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(http://www NULL.achildafter40 NULL.com/egg-donation-consolation-prize/joanie-shooks-twins/)

Joanie Shook’s Twins

In July 1996, Joanie Shook—a healthcare administrator now living in Scio, Oregon—suffered premature ovarian failure (early menopause) at 36 and gave up any hope of being a mother.

“I never, ever thought I would become a mother,” says Joanie, “I wasn’t married, so I figured it would be me, with my career, my wine and my cats fading into the sunset.”

But years later, when she met the man who would become her husband, everything changed.

According to Shook, “Early in our relationship, he talked about how he had dreamed of ‘a whole posse’ of kids sitting around the kitchen table. It made me smile—and then it made me sad.”

Despite feeling “the dream was totally out of reach”—and given that she had “zero eggs” and her partner had a low sperm count—Joanie Shook was never one to take things lying down.

After researching into donor egg opportunities, Shook had a pleasant surprise.

“We were expecting to have to use donor sperm as well as eggs, even if I was a candidate. We couldn’t believe how blessed we were when they explained they might be able to use Greg’s sperm.”

After sorting and rating 15 different donor profiles over sushi one night, the couple, who say they were not “looking for anything designer,” picked their “number one.”

At the age of 45 in 2008, Joanie Shook gave birth to twin daughters—now 28 months old.

For the first three months of pregnancy, she admits to feeling “a bit like an impostor.”

“I was almost embarrassed to go into the Motherhood store—like I was pretending to be something I wasn’t,” she says.

“I didn’t think being pregnant via egg donor was ‘unnatural’—me being pregnant at all was unnatural,” she continues.

But as pregnancy progressed, Joanie Shook had an epiphany that would dramatically transform her understanding of motherhood.

Now 48, and also parenting a 10-year-old adopted Thai stepchild from her husband’s first marriage, she recalls of her pregnancy: “It took the babies moving for me to fully comprehend that I had growing babies inside my body.”

“I knew then that I was totally in love in a way that I could not have imagined before. Even though I knew nothing about babies, I knew I was going to be a great mommy.”

Shook confides that, although she never feels like the children—borne of a donor mother’s eggs—are not hers, she sometimes has a “vague feeling of sharing ownership,” which she describes as a good feeling.

She stands firm in her knowledge that she is a ‘real mother’ for a very simple reason.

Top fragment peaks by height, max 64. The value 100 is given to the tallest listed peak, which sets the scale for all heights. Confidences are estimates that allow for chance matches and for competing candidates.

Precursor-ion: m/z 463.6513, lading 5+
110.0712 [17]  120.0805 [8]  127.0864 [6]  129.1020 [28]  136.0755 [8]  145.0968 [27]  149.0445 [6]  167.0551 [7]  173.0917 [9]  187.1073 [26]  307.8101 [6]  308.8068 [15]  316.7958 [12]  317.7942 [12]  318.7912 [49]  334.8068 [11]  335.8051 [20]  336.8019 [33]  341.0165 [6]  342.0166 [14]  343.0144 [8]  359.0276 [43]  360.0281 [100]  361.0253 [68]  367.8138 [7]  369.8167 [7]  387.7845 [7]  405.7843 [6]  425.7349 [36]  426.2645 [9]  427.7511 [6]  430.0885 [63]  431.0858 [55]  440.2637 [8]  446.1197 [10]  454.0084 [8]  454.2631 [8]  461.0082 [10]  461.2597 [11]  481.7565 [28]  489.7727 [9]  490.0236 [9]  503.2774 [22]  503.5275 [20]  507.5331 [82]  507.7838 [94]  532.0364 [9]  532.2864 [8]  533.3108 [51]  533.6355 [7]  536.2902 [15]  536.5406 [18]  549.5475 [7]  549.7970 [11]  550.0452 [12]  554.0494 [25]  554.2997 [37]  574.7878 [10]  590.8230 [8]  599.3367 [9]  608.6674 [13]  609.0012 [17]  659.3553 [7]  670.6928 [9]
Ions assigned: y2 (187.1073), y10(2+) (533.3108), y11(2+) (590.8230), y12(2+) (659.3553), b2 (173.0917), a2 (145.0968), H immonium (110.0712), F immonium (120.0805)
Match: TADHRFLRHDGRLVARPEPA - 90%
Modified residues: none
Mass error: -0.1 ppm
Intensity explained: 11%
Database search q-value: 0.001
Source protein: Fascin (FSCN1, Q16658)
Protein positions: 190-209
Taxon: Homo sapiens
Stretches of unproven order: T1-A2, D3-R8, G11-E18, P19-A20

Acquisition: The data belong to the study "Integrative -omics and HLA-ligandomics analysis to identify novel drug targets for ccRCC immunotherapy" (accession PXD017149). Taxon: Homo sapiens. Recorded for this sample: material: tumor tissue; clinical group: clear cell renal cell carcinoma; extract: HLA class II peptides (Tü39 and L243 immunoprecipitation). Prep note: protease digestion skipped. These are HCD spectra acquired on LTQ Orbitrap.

“I can’t take my eyes off my daughters,” she says. “I would die for them, in an instant. That’s how I know I am their real mother.”

Joanie Shook feels she comes from a different perspective from many women who’ve had to rely on egg donation.

“Rather than ‘settling for’ egg donation, I was ‘blessed by’ having the opportunity—I came from the bottom up. Having children via egg donation is a gift, not a consolation prize.”

Although celebrating her blessings, she says she has more concerns about how her age will affect her daughters, rather than the genetics.

Regarding public criticism for later life motherhood, Joanie offers an insight into how the age of the information highway has made it easy for strangers to set up shop as self-appointed moving juries.

“The age of blogging and electronic news sharing invites people to give their opinions whether they have any actual knowledge on the topic or not.”

“I’m not interested in public opinion,” she continues.  “Having a child in your forties was probably once was very damaging to a society when the average life span was 55 years old.”

“I think people need to make responsible and educated decisions, and then be prepared to deal with their outcomes.

So, what are Joanie Shook’s pearls of wisdom on later life motherhood?

“Families are built in so many different ways—I have a daughter who is a Thai step-child, and two donor-egg daughters—and I am the very blessed mother to three wonderful girls.”

Notes for this blog:

This blog was first published in June 2010 under the title “The Gift That Shook Joanie’s World”.

To contact Parents Via Egg Donation:  http://pved.org (http://pved NULL.org/)

Angel La Liberte is the founder of the website Flower Power Mom—The Truth About Motherhood After 40 (http://www NULL.achildafter40 NULL.com/) (www.flowerpowermom.com (http://www NULL.achildafter40 NULL.com/)), a regular blog featuring news, commentary, real mom stories and expert advice about motherhood after 40.

You can email her at editor[at]flowerpowermom.com. Find her on Twitter: http://twitter.com/FlowerPowerMoms (http://twitter NULL.com/FlowerPowerMoms) and Facebook: http://www.facebook.com/pages/Flower-Power-Mom/173079456036144 (http://www NULL.facebook NULL.com/pages/Flower-Power-Mom/173079456036144).

One Response to FPM Greatest Hits: Egg Donation– A Consolation Prize?

  1. Glenda Cates (http://www NULL.MommiesPointofView NULL.blogspot NULL.com) says:

    This is a beautiful story. Thanks for sharing it with us. I too am a lat in life mom my son is going to be 3 and I will be 46. I was able to have him normally but if I had not been I would have done the same thing you did.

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